Pan Am Flight 759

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Pan Am Flight 759
Boeing 727-235, Pan American World Airways - Pan Am AN0987418.jpg
A Pan Am Boeing 727-200 similar to the aircraft involved in the accident.
Accident
Date 9 July 1982
Summary Microburst-induced wind shear
Site Kenner, Louisiana
United States
29°59′15″N 90°14′08″W / 29.98750°N 90.23556°W / 29.98750; -90.23556Coordinates: 29°59′15″N 90°14′08″W / 29.98750°N 90.23556°W / 29.98750; -90.23556
Total fatalities 153
Aircraft
Aircraft type Boeing 727-235
Aircraft name Clipper Defiance
Operator Pan Am
Registration N4737
Flight origin Miami International Airport
Stopover New Orleans Int'l Airport and McCarran Int'l Airport
Destination San Diego Int’l Airport
Occupants 145
Passengers 138
Crew 7
Fatalities 145
Survivors 0
Ground casualties
Ground fatalities 8
Ground injuries 4

Pan Am Flight 759 was a regularly scheduled domestic passenger flight from Miami to San Diego, with en route stops in New Orleans and Las Vegas. On 9 July 1982, the Boeing 727 flying this route crashed in the New Orleans suburb of Kenner after being forced down by a microburst shortly after takeoff. All 145 on board and 8 people on the ground were killed.[1] The crash had the highest number of aviation fatalities in 1982.

Accident

The aircraft involved, a 14-year-old Boeing 727-235, registration N4737, construction number 19457/518, was delivered to National Airlines on 31 January 1968. The aircraft was powered by three Pratt & Whitney JT8D-7B turbofan engines,[2] and was renamed from 37 Susan/Erica to Clipper Defiance after National was merged with Pan Am.

The weather forecast issued at 0740 on 9 July by New Orleans National Meteorological Center contained thunderstorms, possible severe turbulence, icing, and wind shear. The weather chart at 1800 local time identified a high pressure system located 60 NM off the Louisiana coast. No fronts or low pressure areas were within 100NM of the airport. The forecast between 1200 and 2200 indicated "scattered clouds, variable to broken clouds at 3,000 ft, thunderstorms, and moderate rain showers." According to the NWS (National Weather Service), there were no severe weather warnings for the time and area of the accident. [1]:1.7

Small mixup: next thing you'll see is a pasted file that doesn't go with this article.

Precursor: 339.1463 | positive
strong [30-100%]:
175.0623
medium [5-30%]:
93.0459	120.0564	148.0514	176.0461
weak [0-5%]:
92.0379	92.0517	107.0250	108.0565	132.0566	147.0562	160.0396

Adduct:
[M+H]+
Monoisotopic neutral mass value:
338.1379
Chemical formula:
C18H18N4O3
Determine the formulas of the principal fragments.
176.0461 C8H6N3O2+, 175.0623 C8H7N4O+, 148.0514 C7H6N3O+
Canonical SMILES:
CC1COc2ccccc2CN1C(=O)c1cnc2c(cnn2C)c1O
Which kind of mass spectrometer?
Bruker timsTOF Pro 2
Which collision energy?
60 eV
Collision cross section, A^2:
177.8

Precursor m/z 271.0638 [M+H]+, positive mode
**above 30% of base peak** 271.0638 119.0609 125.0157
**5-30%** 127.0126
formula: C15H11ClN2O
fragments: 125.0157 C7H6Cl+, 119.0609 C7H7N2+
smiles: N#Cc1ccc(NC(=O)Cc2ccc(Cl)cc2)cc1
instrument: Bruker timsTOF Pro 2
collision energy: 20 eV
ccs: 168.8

Flight 759 began its takeoff from Runway 10 at the New Orleans International Airport (now Louis Armstrong New Orleans International), in Kenner, Louisiana at 16:07:57 central daylight time, bound for Las Vegas, Nevada. At the time of Flight 759's takeoff, there were thunderstorms over the east of the airport and east-northeast of the departure end of runway 10. The winds were reported to be "gusty and swirling."[1]:2.2.2 Flight 759 lifted off the runway, climbed to an altitude of between 95 and 150 feet (29 and 46 m), and then began to descend. About 2,376 feet (724 m) from the end of runway, the aircraft struck a line of trees at an altitude of about 50 feet (15 m). The aircraft continued descending for another 2,234 feet (681 m), hitting trees and houses. At 16:09:01, the aircraft crashed into the residential area of Kenner, about 4,610 feet (1405 m) from the end of the runway.

The aircraft was destroyed by the impact, explosion, and subsequent ground fire.[3] A total of 153 people were killed (all 145 passengers and crew on board and 8 on the ground).[1]:1.1 Another 4 people on the ground sustained injuries. In one of the destroyed houses, a baby was discovered in a crib covered with debris that protected her from the flames.[4] The child's mother and 4-year-old sister were killed.[5] In total, six houses were destroyed; five houses were damaged substantially.[6]

Investigation

The National Transportation Safety Board determined that the probable cause of the accident was the aircraft's encounter with microburst-induced wind shear during the liftoff, which imposed a downdraft and a decreasing headwind, the effects of which the pilot would have had difficulty recognizing and reacting to in time for the aircraft's descent to be stopped before its impact with trees.[7] Contributing to the accident was the limited capability of then current wind shear detection technology.[1] The investigation noted the failure of the US Government to "put out proper weather information that day and to maintain wind shear detection devices at the airport."[8] The New York Times reported that:

According to witnesses, a wind shear alert was mentioned on New Orleans Airport radio frequencies on July 9, before Flight 759 took off. But the flight crew had been briefed with a recorded weather advisory that was two hours old, though airport routine is for hourly recordings of weather information. There were no procedures at the airport for advising flight crews that updated weather announcements were available.[9]